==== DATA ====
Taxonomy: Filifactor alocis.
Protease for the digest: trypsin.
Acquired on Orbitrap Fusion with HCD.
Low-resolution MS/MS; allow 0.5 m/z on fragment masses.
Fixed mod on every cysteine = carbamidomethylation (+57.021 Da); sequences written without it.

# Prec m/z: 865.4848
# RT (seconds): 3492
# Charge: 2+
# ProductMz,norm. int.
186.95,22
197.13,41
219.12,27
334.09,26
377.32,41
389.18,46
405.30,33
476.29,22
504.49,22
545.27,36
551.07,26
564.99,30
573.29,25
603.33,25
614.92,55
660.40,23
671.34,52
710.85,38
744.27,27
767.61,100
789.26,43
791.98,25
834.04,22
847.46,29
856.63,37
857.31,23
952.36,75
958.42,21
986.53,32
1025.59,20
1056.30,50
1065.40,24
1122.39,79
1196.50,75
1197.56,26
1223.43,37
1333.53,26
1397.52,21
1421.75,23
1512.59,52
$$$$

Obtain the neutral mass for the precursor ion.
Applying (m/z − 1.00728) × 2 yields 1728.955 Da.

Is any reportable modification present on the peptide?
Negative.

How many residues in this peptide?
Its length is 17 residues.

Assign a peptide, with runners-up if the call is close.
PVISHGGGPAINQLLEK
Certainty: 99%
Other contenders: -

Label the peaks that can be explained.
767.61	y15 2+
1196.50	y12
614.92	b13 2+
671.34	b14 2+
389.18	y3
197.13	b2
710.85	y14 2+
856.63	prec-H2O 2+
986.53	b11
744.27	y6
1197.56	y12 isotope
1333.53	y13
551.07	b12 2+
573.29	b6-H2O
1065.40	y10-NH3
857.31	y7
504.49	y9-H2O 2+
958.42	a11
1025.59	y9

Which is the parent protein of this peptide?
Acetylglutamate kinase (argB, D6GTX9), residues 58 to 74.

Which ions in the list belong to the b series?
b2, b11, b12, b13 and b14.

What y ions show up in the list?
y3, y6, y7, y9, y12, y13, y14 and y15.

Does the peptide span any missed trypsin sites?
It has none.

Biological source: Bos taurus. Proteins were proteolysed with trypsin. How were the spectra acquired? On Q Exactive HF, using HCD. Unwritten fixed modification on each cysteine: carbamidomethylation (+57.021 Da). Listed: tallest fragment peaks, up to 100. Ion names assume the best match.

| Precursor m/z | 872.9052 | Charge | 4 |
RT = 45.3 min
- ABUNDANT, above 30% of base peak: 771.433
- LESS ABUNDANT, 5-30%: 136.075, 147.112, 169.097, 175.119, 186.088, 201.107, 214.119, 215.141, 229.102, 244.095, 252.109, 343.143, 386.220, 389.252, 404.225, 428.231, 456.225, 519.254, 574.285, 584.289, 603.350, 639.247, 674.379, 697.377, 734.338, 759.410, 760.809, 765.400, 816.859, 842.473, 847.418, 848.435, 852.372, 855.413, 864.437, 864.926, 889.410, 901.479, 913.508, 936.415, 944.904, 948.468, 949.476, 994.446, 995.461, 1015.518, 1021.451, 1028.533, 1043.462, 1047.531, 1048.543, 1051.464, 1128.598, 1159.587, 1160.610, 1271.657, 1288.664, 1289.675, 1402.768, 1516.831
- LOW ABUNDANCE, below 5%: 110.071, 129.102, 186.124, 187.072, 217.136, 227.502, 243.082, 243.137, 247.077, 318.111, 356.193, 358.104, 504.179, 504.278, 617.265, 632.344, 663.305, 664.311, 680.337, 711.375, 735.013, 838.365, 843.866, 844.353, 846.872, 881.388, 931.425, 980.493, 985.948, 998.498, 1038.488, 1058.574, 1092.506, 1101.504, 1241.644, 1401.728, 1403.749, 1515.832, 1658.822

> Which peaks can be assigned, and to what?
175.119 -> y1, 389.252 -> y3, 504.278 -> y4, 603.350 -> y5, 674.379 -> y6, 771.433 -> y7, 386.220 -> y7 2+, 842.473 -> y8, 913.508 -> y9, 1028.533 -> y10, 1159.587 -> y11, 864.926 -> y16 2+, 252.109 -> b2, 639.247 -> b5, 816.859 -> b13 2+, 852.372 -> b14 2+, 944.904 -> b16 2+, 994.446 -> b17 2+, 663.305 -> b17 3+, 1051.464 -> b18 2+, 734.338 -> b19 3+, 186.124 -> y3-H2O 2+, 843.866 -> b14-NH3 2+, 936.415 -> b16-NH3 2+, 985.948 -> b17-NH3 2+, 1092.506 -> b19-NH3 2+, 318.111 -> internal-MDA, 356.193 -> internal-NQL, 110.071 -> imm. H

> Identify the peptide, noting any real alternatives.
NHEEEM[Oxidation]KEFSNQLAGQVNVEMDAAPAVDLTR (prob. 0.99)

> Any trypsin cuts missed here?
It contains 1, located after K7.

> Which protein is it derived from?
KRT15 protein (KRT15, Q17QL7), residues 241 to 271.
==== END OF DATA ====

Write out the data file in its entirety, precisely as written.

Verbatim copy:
Taxonomy: Filifactor alocis.
Protease for the digest: trypsin.
Acquired on Orbitrap Fusion with HCD.
Low-resolution MS/MS; allow 0.5 m/z on fragment masses.
Fixed mod on every cysteine = carbamidomethylation (+57.021 Da); sequences written without it.

# Prec m/z: 865.4848
# RT (seconds): 3492
# Charge: 2+
# ProductMz,norm. int.
186.95,22
197.13,41
219.12,27
334.09,26
377.32,41
389.18,46
405.30,33
476.29,22
504.49,22
545.27,36
551.07,26
564.99,30
573.29,25
603.33,25
614.92,55
660.40,23
671.34,52
710.85,38
744.27,27
767.61,100
789.26,43
791.98,25
834.04,22
847.46,29
856.63,37
857.31,23
952.36,75
958.42,21
986.53,32
1025.59,20
1056.30,50
1065.40,24
1122.39,79
1196.50,75
1197.56,26
1223.43,37
1333.53,26
1397.52,21
1421.75,23
1512.59,52
$$$$

Obtain the neutral mass for the precursor ion.
Applying (m/z − 1.00728) × 2 yields 1728.955 Da.

Is any reportable modification present on the peptide?
Negative.

How many residues in this peptide?
Its length is 17 residues.

Assign a peptide, with runners-up if the call is close.
PVISHGGGPAINQLLEK
Certainty: 99%
Other contenders: -

Label the peaks that can be explained.
767.61	y15 2+
1196.50	y12
614.92	b13 2+
671.34	b14 2+
389.18	y3
197.13	b2
710.85	y14 2+
856.63	prec-H2O 2+
986.53	b11
744.27	y6
1197.56	y12 isotope
1333.53	y13
551.07	b12 2+
573.29	b6-H2O
1065.40	y10-NH3
857.31	y7
504.49	y9-H2O 2+
958.42	a11
1025.59	y9

Which is the parent protein of this peptide?
Acetylglutamate kinase (argB, D6GTX9), residues 58 to 74.

Which ions in the list belong to the b series?
b2, b11, b12, b13 and b14.

What y ions show up in the list?
y3, y6, y7, y9, y12, y13, y14 and y15.

Does the peptide span any missed trypsin sites?
It has none.

Biological source: Bos taurus. Proteins were proteolysed with trypsin. How were the spectra acquired? On Q Exactive HF, using HCD. Unwritten fixed modification on each cysteine: carbamidomethylation (+57.021 Da). Listed: tallest fragment peaks, up to 100. Ion names assume the best match.

| Precursor m/z | 872.9052 | Charge | 4 |
RT = 45.3 min
- ABUNDANT, above 30% of base peak: 771.433
- LESS ABUNDANT, 5-30%: 136.075, 147.112, 169.097, 175.119, 186.088, 201.107, 214.119, 215.141, 229.102, 244.095, 252.109, 343.143, 386.220, 389.252, 404.225, 428.231, 456.225, 519.254, 574.285, 584.289, 603.350, 639.247, 674.379, 697.377, 734.338, 759.410, 760.809, 765.400, 816.859, 842.473, 847.418, 848.435, 852.372, 855.413, 864.437, 864.926, 889.410, 901.479, 913.508, 936.415, 944.904, 948.468, 949.476, 994.446, 995.461, 1015.518, 1021.451, 1028.533, 1043.462, 1047.531, 1048.543, 1051.464, 1128.598, 1159.587, 1160.610, 1271.657, 1288.664, 1289.675, 1402.768, 1516.831
- LOW ABUNDANCE, below 5%: 110.071, 129.102, 186.124, 187.072, 217.136, 227.502, 243.082, 243.137, 247.077, 318.111, 356.193, 358.104, 504.179, 504.278, 617.265, 632.344, 663.305, 664.311, 680.337, 711.375, 735.013, 838.365, 843.866, 844.353, 846.872, 881.388, 931.425, 980.493, 985.948, 998.498, 1038.488, 1058.574, 1092.506, 1101.504, 1241.644, 1401.728, 1403.749, 1515.832, 1658.822

> Which peaks can be assigned, and to what?
175.119 -> y1, 389.252 -> y3, 504.278 -> y4, 603.350 -> y5, 674.379 -> y6, 771.433 -> y7, 386.220 -> y7 2+, 842.473 -> y8, 913.508 -> y9, 1028.533 -> y10, 1159.587 -> y11, 864.926 -> y16 2+, 252.109 -> b2, 639.247 -> b5, 816.859 -> b13 2+, 852.372 -> b14 2+, 944.904 -> b16 2+, 994.446 -> b17 2+, 663.305 -> b17 3+, 1051.464 -> b18 2+, 734.338 -> b19 3+, 186.124 -> y3-H2O 2+, 843.866 -> b14-NH3 2+, 936.415 -> b16-NH3 2+, 985.948 -> b17-NH3 2+, 1092.506 -> b19-NH3 2+, 318.111 -> internal-MDA, 356.193 -> internal-NQL, 110.071 -> imm. H

> Identify the peptide, noting any real alternatives.
NHEEEM[Oxidation]KEFSNQLAGQVNVEMDAAPAVDLTR (prob. 0.99)

> Any trypsin cuts missed here?
It contains 1, located after K7.

> Which protein is it derived from?
KRT15 protein (KRT15, Q17QL7), residues 241 to 271.